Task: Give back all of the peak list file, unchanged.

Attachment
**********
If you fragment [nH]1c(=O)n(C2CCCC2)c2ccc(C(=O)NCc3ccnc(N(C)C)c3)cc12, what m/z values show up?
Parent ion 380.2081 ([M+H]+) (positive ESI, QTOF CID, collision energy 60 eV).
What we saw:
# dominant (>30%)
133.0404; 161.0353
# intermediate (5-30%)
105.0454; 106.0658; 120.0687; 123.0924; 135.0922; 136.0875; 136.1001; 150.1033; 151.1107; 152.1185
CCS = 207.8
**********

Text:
If you fragment [nH]1c(=O)n(C2CCCC2)c2ccc(C(=O)NCc3ccnc(N(C)C)c3)cc12, what m/z values show up?
Parent ion 380.2081 ([M+H]+) (positive ESI, QTOF CID, collision energy 60 eV).
What we saw:
# dominant (>30%)
133.0404; 161.0353
# intermediate (5-30%)
105.0454; 106.0658; 120.0687; 123.0924; 135.0922; 136.0875; 136.1001; 150.1033; 151.1107; 152.1185
CCS = 207.8